I have seen men who once screamed EBI green turn to the dark side. Men who used to bleed WOBI blue now openly criticize the organization that was the epitome, half a century ago, of everything Dairy in Canada. The Semex Alliance that once dominated, no longer owns the Canadian marketplace. There is criticism from within. How did the organization that once defined the Canadian marketplace lose control of it?
I’ll establish my personal allegiances before the hate mail commences. I grew up with the belief that the Canadian cow was the best in the world and that the Canadian dairy cattle improvement system was second to none. This was so heartfelt for me that I have the Holstein Canada logo tattooed on my chest. I believed that the likes of Moe Freeman, Roy Snyder and George Clemons were super heroes who could leap tall buildings in a single bound. At that time, there was leadership, teamwork and cooperation that pulled differences together for the common good. Today? Not so much. (Read more – Select Sires vs. Semex – A contrast in cooperatives) The reason for this decline and fall has gradually kicked in for me. When Doug Blair and Alta Genetics decided to purchase Landmark Genetics, the foundation of what was Semex and the partnership and cooperation that made Canada great, started to crumble. That was the first crack in the cooperation and teamwork that had lead Semex and Canada to global prominence. Later, when GenerVations, a stud other than Semex, had produced the #1 sire (Calbertt-I H H Champion) in Canada that further ate away at what was the core of Semex.
Canadiens vs. Nordiques
As I was thinking about this a situation came to my mind. Like most Canadians, I am a huge hockey fan and I am reminded of what has been the downfall of the once mighty Montreal Canadiens. The Canadiens once had it all. They had hockey dominance all to themselves, just as Semex had controlled the Canadian marketplace. However, in hockey, when the WHA launched, one of the first steps made by the Nordiques was the hiring of the Canadiens legend, Maurice Richard, as their coach. It didn’t work out – the Rocket’s personality was no fit at all for the job and he lasted a couple of games. However, the strategic move of his signing was a golden one that set a precedent, much like Blair’s and the leadership team at Alta Genetics. There was now another option in Canada. Hockey fans had a choice.
The other part that I think is even more telling for the Semex fall from dominance is that they no longer always had the best Canadian product. This compares to the Canadiens having to give up their territorial exemption in 1970. You see in the days of the Original Six, the Canadiens had all but exclusive rights to any junior player in Quebec. That singular grasp over one of the greatest sources of talent gave the Canadiens a significant advantage in assembling talent. It was as if they were starting every poker game with an ace in hand. Semex had a similar success story. But when GenerVations had the #1 LPI sire, there was a clear message that Semex was not the only option. Even today GenerVations works at showing breeders there are other options (Read more –$750 Dollar Semen! Are you crazy?). Even in Quebec with the great work Trans America Genetics (TAG) is doing they are not even the only option in the hockey and genetic heartland of Canada.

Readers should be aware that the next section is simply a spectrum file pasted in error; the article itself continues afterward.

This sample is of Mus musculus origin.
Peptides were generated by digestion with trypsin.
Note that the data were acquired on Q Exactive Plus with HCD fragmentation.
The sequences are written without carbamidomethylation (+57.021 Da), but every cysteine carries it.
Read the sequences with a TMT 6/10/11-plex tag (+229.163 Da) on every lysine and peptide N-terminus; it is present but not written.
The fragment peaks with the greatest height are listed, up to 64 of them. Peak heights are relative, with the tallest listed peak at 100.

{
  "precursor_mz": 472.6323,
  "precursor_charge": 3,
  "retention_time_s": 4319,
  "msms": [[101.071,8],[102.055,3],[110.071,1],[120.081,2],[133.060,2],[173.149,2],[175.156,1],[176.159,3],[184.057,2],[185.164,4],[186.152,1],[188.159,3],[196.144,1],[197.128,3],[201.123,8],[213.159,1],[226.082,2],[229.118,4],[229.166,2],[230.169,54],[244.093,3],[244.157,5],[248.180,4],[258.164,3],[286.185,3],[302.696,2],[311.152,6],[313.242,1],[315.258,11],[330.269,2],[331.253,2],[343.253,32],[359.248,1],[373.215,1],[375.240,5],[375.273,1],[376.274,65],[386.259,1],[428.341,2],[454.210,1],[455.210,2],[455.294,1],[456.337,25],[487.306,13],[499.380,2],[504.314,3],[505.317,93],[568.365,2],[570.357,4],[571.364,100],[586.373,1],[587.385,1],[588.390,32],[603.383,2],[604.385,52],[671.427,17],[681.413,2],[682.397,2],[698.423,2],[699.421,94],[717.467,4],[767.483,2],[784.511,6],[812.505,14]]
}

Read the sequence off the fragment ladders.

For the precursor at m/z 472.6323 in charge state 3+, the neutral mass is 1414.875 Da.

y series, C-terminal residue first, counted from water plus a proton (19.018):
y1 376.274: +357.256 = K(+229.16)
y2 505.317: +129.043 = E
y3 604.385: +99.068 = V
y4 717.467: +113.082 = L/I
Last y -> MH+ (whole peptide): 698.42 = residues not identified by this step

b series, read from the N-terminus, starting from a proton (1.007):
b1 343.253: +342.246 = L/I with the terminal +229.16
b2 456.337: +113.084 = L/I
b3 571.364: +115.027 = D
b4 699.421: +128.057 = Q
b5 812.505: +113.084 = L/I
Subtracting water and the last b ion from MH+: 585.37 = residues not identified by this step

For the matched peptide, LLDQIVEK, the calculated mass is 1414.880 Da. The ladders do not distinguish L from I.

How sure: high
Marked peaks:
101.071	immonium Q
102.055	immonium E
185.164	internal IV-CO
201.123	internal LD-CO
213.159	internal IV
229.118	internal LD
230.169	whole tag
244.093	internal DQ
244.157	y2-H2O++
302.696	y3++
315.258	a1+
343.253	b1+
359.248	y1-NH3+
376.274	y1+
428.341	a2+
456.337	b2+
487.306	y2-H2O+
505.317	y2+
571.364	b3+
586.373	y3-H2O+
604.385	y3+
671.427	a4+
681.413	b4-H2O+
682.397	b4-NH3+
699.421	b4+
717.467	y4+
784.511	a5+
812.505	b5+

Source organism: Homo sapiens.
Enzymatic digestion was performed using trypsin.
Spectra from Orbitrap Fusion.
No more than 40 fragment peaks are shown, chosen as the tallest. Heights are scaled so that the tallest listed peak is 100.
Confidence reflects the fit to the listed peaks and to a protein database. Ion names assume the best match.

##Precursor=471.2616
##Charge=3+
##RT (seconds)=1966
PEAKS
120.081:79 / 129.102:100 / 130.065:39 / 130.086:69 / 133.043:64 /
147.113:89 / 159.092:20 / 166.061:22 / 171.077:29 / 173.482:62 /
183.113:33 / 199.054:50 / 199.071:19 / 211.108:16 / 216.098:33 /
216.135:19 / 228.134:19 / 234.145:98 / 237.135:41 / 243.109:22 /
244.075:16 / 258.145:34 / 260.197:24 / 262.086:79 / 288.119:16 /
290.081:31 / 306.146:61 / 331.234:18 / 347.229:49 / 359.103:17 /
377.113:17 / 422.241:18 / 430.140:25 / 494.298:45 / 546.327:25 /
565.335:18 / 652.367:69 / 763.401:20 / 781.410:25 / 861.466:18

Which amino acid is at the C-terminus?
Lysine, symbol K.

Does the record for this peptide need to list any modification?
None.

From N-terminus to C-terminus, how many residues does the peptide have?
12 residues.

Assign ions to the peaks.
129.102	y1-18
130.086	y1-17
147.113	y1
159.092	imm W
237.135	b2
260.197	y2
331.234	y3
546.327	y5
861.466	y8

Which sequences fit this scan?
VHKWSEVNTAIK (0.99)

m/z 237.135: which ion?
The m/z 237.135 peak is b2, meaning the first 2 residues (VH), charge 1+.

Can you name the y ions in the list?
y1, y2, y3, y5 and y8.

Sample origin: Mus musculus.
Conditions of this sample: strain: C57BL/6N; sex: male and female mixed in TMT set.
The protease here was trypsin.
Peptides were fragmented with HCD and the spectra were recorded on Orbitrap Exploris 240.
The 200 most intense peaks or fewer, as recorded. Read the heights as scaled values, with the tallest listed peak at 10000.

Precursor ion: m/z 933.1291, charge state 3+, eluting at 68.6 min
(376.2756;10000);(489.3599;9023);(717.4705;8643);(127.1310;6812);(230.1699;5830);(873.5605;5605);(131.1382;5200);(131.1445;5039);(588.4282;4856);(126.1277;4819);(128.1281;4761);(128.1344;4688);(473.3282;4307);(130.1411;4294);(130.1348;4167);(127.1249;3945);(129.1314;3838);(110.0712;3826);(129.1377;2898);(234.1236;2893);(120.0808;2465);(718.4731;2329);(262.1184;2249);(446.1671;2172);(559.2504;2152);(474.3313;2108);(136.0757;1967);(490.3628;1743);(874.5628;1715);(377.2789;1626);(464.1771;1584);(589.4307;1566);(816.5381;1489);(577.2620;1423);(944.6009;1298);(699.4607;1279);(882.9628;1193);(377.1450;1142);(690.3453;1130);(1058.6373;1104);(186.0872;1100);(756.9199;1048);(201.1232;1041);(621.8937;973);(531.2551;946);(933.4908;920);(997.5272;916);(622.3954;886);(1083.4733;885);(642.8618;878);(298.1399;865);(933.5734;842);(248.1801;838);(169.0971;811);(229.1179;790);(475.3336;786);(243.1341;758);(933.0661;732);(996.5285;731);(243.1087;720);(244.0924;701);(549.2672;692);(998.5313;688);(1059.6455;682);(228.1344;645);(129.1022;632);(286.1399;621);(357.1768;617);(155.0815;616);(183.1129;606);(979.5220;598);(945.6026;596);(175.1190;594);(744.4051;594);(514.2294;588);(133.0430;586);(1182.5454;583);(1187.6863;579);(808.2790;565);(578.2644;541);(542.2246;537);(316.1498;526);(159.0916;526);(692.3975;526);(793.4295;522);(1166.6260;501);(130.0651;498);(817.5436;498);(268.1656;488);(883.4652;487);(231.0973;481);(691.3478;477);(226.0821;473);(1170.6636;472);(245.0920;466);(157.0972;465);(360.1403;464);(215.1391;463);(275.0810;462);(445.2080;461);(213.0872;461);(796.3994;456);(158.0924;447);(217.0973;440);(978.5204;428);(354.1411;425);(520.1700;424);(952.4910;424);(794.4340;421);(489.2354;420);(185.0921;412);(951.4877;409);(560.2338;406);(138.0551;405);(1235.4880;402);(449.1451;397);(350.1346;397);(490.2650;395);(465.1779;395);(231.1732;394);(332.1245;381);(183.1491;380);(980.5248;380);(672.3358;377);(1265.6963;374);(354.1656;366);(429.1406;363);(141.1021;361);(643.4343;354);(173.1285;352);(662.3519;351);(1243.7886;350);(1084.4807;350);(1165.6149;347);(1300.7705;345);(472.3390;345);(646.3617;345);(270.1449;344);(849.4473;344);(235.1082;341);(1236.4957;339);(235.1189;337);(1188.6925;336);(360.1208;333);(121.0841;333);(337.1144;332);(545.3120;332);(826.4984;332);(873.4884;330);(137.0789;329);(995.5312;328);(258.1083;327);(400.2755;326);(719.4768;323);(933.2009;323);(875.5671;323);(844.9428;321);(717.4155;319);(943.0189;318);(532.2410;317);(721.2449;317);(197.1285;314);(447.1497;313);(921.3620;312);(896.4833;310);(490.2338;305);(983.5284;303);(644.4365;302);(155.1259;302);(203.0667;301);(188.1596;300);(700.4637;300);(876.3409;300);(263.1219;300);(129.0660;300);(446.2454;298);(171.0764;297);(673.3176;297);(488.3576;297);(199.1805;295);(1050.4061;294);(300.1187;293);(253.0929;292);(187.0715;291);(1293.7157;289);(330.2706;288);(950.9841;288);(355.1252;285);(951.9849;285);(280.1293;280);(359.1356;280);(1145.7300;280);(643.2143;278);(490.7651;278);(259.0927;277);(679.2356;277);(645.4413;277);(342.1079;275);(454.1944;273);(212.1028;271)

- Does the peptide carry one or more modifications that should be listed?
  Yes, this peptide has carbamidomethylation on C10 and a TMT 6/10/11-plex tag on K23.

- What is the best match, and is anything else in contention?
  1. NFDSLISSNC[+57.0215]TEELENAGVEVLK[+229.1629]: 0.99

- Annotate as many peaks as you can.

Furthermore, today’s generation of active breeders hasn`t grown up with Semex as the impenetrable force. There was a time when merely uttering a negative thought about Semex was considered high treason. But think about how things have changed. Through MACE, Genomics, social media and a globalizing of the marketplace, today’s generation of breeders has not known Semex Sires as the only super stars. This is the same as today`s Quebecois growing up with the likes of Mario Lemieux, Ray Bourque, Luc Robitaille, Vincent Lecavalier, Martin St. Louis or Martin Brodeur not wearing a Canadien’s jersey. Even one Canadien who did rank among them, Patrick Roy, demanded a trade out of Montreal.
The Bullvine Bottom Line
Semex’s superior place in Canadian and global dairy cattle breeding history remains almost unequaled. However, that position is less secure today than many would like to admit. I am not saying they can’t regain prominence or even be a major global player. What I am saying is that we all need to remember that cooperation is what made Canada great in the first place. All players working together will build a product that is greater than the sum of its parts. That is what made Canada great and that is what will help Canada rise back to the top of the genetic empire.